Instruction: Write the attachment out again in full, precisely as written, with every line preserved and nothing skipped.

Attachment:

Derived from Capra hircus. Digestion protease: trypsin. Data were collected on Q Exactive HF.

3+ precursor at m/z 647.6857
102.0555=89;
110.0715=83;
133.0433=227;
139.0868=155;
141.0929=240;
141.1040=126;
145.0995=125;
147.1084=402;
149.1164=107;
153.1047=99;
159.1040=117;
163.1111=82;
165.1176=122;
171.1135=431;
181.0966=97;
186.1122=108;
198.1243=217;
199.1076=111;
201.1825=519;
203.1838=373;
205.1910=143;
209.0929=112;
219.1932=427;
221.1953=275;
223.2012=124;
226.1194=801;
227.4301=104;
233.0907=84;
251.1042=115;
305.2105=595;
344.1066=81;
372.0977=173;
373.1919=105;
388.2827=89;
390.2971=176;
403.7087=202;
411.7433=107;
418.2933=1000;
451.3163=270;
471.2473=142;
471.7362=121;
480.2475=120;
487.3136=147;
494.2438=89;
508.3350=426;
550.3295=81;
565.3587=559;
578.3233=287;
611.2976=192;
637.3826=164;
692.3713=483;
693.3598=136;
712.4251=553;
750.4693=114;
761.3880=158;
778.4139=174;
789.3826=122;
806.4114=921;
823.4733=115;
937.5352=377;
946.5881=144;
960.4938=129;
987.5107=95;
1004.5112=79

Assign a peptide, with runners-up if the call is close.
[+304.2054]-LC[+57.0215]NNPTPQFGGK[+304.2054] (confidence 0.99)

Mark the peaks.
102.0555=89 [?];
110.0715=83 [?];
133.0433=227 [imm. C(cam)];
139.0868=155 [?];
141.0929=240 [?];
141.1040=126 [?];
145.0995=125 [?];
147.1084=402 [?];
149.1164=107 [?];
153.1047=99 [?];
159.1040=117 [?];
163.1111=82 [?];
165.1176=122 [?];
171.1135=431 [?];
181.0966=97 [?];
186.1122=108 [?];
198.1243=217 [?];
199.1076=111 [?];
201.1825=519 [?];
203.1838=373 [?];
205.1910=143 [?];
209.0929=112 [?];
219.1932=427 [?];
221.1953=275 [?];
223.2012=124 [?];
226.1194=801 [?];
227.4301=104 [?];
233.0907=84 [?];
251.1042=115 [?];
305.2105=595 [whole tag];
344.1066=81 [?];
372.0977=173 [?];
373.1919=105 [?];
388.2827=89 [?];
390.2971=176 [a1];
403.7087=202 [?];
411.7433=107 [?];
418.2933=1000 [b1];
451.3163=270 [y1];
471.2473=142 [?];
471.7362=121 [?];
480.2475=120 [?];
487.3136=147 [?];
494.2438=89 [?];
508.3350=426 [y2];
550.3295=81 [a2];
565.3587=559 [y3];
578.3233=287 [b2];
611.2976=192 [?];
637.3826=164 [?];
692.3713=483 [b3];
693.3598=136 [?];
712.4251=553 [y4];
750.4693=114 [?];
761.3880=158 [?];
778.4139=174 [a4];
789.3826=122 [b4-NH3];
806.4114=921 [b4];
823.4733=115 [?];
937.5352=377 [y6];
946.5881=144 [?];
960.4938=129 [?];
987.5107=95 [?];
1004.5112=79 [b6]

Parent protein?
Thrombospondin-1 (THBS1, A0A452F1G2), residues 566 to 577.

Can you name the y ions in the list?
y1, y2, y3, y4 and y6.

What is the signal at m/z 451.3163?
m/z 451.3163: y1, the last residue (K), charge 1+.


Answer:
Derived from Capra hircus. Digestion protease: trypsin. Data were collected on Q Exactive HF.

3+ precursor at m/z 647.6857
102.0555=89;
110.0715=83;
133.0433=227;
139.0868=155;
141.0929=240;
141.1040=126;
145.0995=125;
147.1084=402;
149.1164=107;
153.1047=99;
159.1040=117;
163.1111=82;
165.1176=122;
171.1135=431;
181.0966=97;
186.1122=108;
198.1243=217;
199.1076=111;
201.1825=519;
203.1838=373;
205.1910=143;
209.0929=112;
219.1932=427;
221.1953=275;
223.2012=124;
226.1194=801;
227.4301=104;
233.0907=84;
251.1042=115;
305.2105=595;
344.1066=81;
372.0977=173;
373.1919=105;
388.2827=89;
390.2971=176;
403.7087=202;
411.7433=107;
418.2933=1000;
451.3163=270;
471.2473=142;
471.7362=121;
480.2475=120;
487.3136=147;
494.2438=89;
508.3350=426;
550.3295=81;
565.3587=559;
578.3233=287;
611.2976=192;
637.3826=164;
692.3713=483;
693.3598=136;
712.4251=553;
750.4693=114;
761.3880=158;
778.4139=174;
789.3826=122;
806.4114=921;
823.4733=115;
937.5352=377;
946.5881=144;
960.4938=129;
987.5107=95;
1004.5112=79

Assign a peptide, with runners-up if the call is close.
[+304.2054]-LC[+57.0215]NNPTPQFGGK[+304.2054] (confidence 0.99)

Mark the peaks.
102.0555=89 [?];
110.0715=83 [?];
133.0433=227 [imm. C(cam)];
139.0868=155 [?];
141.0929=240 [?];
141.1040=126 [?];
145.0995=125 [?];
147.1084=402 [?];
149.1164=107 [?];
153.1047=99 [?];
159.1040=117 [?];
163.1111=82 [?];
165.1176=122 [?];
171.1135=431 [?];
181.0966=97 [?];
186.1122=108 [?];
198.1243=217 [?];
199.1076=111 [?];
201.1825=519 [?];
203.1838=373 [?];
205.1910=143 [?];
209.0929=112 [?];
219.1932=427 [?];
221.1953=275 [?];
223.2012=124 [?];
226.1194=801 [?];
227.4301=104 [?];
233.0907=84 [?];
251.1042=115 [?];
305.2105=595 [whole tag];
344.1066=81 [?];
372.0977=173 [?];
373.1919=105 [?];
388.2827=89 [?];
390.2971=176 [a1];
403.7087=202 [?];
411.7433=107 [?];
418.2933=1000 [b1];
451.3163=270 [y1];
471.2473=142 [?];
471.7362=121 [?];
480.2475=120 [?];
487.3136=147 [?];
494.2438=89 [?];
508.3350=426 [y2];
550.3295=81 [a2];
565.3587=559 [y3];
578.3233=287 [b2];
611.2976=192 [?];
637.3826=164 [?];
692.3713=483 [b3];
693.3598=136 [?];
712.4251=553 [y4];
750.4693=114 [?];
761.3880=158 [?];
778.4139=174 [a4];
789.3826=122 [b4-NH3];
806.4114=921 [b4];
823.4733=115 [?];
937.5352=377 [y6];
946.5881=144 [?];
960.4938=129 [?];
987.5107=95 [?];
1004.5112=79 [b6]

Parent protein?
Thrombospondin-1 (THBS1, A0A452F1G2), residues 566 to 577.

Can you name the y ions in the list?
y1, y2, y3, y4 and y6.

What is the signal at m/z 451.3163?
m/z 451.3163: y1, the last residue (K), charge 1+.